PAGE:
Monday, February 27, 2006
They lost their homes, but still want to party
Two months ago, I would turn out of my parking garage on the way to work and see the Rocky Mountains. I was CNN's Denver correspondent.

Now, the most memorable sight is endless debris fields. I moved to New Orleans to cover the still unfolding Katrina story.

Sunday night, I found myself sitting on top of a King Midas float, wearing purple satin and gold lame. I had the pleasure of taking part in the Endymion parade, one of New Orleans' annual Mardi Gras events.

A lot has been made about Mardi Gras this year. Should they? Shouldn't they? I can tell you that around 200 of the participants in Endymion lost their homes, lost everything. To a person, everyone we talked to felt the city should throw the annual carnival.

It is hard to show you how widespread the devastation is down here. Homes, entire communities completely wrecked. No real plan to rebuild. It is even harder to explain how difficult day to day life is for many people.

I don't know if the city should have had the party. But, I am glad it did. It is nice to see this city spring to life, if even for a few days.
Posted By Sean Callebs, CNN Correspondent: 9:29 AM ET
  53 Comments
It looks a little bit too much for people to party after the big hit last year, but New Orleans need to bring back the tourist to it. Just like Thailand after the tsunami, it is ironic, but we can not life forever in our sadness.....
Posted By Anonymous Regina, Boston, MA : 9:50 AM ET
Thank you for participating in our Mardi Gras. It is a much needed party for the City of New Orleans and the surrounding areas. Mardi Gras is a party put on by private citizens, and it provides jobs and pumps a lot of money into the local economy. We have people employed building floats, sewing costumes, selling throws, not to mention those employed in the hotel and restaurant industry who profit from Mardi Gras. Most of all it is a celebration that brings many families together year after year. Bourbon Street is only one part of Mardi Gras. We would have Mardi Gras even if not one tourist came. All you have to do is look into one child's face as they watch a Mardi Gras parade, you know canceling Mardi Gras would be like canceling Christmas. I'm am especially glad to know that you feel happy that we had Mardi Gras.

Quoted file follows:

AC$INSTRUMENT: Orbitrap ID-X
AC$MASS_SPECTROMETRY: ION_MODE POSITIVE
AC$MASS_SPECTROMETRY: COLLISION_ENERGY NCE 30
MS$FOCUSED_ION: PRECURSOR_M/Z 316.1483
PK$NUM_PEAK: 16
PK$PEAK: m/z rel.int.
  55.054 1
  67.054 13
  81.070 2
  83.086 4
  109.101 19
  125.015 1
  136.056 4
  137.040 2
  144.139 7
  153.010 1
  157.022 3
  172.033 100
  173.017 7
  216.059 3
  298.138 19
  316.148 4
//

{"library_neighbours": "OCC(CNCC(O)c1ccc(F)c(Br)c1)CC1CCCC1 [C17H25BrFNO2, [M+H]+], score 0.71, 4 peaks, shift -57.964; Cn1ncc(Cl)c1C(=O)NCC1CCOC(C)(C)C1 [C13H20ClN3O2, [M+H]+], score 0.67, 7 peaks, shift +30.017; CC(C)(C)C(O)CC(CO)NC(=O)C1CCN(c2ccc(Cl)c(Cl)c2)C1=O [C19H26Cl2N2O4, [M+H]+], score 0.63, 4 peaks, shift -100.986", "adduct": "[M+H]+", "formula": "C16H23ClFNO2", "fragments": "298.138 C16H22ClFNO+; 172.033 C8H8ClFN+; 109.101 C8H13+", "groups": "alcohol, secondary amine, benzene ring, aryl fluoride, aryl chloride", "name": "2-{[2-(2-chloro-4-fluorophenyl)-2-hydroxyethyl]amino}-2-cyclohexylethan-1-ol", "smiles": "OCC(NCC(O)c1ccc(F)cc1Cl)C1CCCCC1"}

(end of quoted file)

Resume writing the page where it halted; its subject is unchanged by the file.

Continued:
Posted By Anonymous Margaret Augustin, River Ridge, Louisiana : 10:08 AM ET
It is nice to see that for a few days the people in New Orleans have something to smile about. I just talked to a father/daughter team from my church who just came back from New Orleans. They took many pictures of the homes they had to clean out but were happy to be back home in Detroit. So, If New Orleans wants to party for a few days, it may be the only semblance back into their lives
Posted By Anonymous TracyLyn Detroit,MI : 10:09 AM ET
I think it was probably a long over due stress release...good for them, they need it deserve it!!
Posted By Anonymous Julia, Dover, DE : 10:11 AM ET
Right or wrong, that's the spirit of our people. Nobody questions whether or not we should celebrate Mardi Gras, of course we should....that's who we are. A hurricane is not going to kill our spirit.

It's a lot like our 'Jazz Funerals'. If you haven't been to one yet, I recommend it. The funeral procession starts off very somber, quiet and black. But the 'parade' soon breaks out and the jazz band is playing and people are dancing...honoring the memory of our loved ones with a good time. Its just the way we are.

Laissez les bon temps roulez!
Posted By Anonymous Marcel, Baton Rouge, Louisiana : 10:11 AM ET
I'm so glad I did not send any money to any organization that wanted to "help" New Orleans. I bet your money went to build a float. How lame are these people!!
Posted By Anonymous Rhonda L, Milwakee WI : 10:16 AM ET
Sean,

Don't we all need an escape every now and then? The party is for them, not the rest of the world. So, put on your purple satin /gold lame and live it up New Orleans. It's all about HOPE, LOVE and LAUGHTER. The devastation will still be all around you in the morning. It is my hope that after this short break the people of New Orleans and the Gulf Coast will have renewed strength.
Posted By Anonymous Cheryl Raleigh, NC : 10:19 AM ET
Mardi Gras is definatly something the city needs. It is an attempt to have something "normal" and familiar in a time where none of us have that. It is sad that many people have not been able to come back. It is sad that people have lost their jobs, homes and family. How long are we supposed to mourn those losses? You can't put a time limit on something like that. Some people adapt better than others. At some point events have to become part of the past and people need to move on. Those experiences need to be used to help people to improve themselves and in the process improve our city.